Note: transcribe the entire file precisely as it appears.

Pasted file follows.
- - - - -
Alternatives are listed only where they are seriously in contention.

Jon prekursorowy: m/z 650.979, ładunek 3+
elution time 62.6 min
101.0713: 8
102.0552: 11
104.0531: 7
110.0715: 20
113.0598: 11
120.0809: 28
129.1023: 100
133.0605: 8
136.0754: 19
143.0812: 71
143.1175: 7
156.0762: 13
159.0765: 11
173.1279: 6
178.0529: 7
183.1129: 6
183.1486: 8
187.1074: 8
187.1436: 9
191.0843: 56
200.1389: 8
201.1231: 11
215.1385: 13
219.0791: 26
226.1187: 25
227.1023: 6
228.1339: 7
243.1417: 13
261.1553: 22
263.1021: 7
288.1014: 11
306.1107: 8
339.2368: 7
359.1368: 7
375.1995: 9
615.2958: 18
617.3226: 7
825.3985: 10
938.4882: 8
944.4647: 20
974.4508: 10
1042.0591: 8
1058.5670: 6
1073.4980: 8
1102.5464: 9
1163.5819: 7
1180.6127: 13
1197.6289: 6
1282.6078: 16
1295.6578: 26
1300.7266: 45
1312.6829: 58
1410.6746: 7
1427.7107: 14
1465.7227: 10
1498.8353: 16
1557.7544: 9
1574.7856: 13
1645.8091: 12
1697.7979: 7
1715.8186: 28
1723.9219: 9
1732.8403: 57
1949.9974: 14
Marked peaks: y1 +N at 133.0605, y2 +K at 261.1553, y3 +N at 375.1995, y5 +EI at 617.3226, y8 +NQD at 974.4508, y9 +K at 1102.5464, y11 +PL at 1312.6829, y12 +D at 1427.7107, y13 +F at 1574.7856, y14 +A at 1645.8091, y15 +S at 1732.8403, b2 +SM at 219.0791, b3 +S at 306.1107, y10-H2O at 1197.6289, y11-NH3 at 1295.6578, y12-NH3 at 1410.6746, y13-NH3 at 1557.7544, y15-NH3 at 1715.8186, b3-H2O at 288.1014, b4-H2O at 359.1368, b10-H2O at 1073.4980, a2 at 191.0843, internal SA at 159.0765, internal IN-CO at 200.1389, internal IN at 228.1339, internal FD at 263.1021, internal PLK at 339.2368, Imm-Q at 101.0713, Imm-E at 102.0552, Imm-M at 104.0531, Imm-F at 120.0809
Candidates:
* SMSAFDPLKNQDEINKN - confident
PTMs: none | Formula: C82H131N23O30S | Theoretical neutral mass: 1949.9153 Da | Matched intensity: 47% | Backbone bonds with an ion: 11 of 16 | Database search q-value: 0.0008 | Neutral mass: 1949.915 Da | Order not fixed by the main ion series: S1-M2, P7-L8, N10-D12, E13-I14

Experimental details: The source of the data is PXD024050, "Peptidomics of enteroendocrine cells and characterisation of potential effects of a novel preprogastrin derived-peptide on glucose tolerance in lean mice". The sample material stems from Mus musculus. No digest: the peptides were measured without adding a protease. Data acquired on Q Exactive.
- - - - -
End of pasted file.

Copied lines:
Alternatives are listed only where they are seriously in contention.

Jon prekursorowy: m/z 650.979, ładunek 3+
elution time 62.6 min
101.0713: 8
102.0552: 11
104.0531: 7
110.0715: 20
113.0598: 11
120.0809: 28
129.1023: 100
133.0605: 8
136.0754: 19
143.0812: 71
143.1175: 7
156.0762: 13
159.0765: 11
173.1279: 6
178.0529: 7
183.1129: 6
183.1486: 8
187.1074: 8
187.1436: 9
191.0843: 56
200.1389: 8
201.1231: 11
215.1385: 13
219.0791: 26
226.1187: 25
227.1023: 6
228.1339: 7
243.1417: 13
261.1553: 22
263.1021: 7
288.1014: 11
306.1107: 8
339.2368: 7
359.1368: 7
375.1995: 9
615.2958: 18
617.3226: 7
825.3985: 10
938.4882: 8
944.4647: 20
974.4508: 10
1042.0591: 8
1058.5670: 6
1073.4980: 8
1102.5464: 9
1163.5819: 7
1180.6127: 13
1197.6289: 6
1282.6078: 16
1295.6578: 26
1300.7266: 45
1312.6829: 58
1410.6746: 7
1427.7107: 14
1465.7227: 10
1498.8353: 16
1557.7544: 9
1574.7856: 13
1645.8091: 12
1697.7979: 7
1715.8186: 28
1723.9219: 9
1732.8403: 57
1949.9974: 14
Marked peaks: y1 +N at 133.0605, y2 +K at 261.1553, y3 +N at 375.1995, y5 +EI at 617.3226, y8 +NQD at 974.4508, y9 +K at 1102.5464, y11 +PL at 1312.6829, y12 +D at 1427.7107, y13 +F at 1574.7856, y14 +A at 1645.8091, y15 +S at 1732.8403, b2 +SM at 219.0791, b3 +S at 306.1107, y10-H2O at 1197.6289, y11-NH3 at 1295.6578, y12-NH3 at 1410.6746, y13-NH3 at 1557.7544, y15-NH3 at 1715.8186, b3-H2O at 288.1014, b4-H2O at 359.1368, b10-H2O at 1073.4980, a2 at 191.0843, internal SA at 159.0765, internal IN-CO at 200.1389, internal IN at 228.1339, internal FD at 263.1021, internal PLK at 339.2368, Imm-Q at 101.0713, Imm-E at 102.0552, Imm-M at 104.0531, Imm-F at 120.0809
Candidates:
* SMSAFDPLKNQDEINKN - confident
PTMs: none | Formula: C82H131N23O30S | Theoretical neutral mass: 1949.9153 Da | Matched intensity: 47% | Backbone bonds with an ion: 11 of 16 | Database search q-value: 0.0008 | Neutral mass: 1949.915 Da | Order not fixed by the main ion series: S1-M2, P7-L8, N10-D12, E13-I14

Experimental details: The source of the data is PXD024050, "Peptidomics of enteroendocrine cells and characterisation of potential effects of a novel preprogastrin derived-peptide on glucose tolerance in lean mice". The sample material stems from Mus musculus. No digest: the peptides were measured without adding a protease. Data acquired on Q Exactive.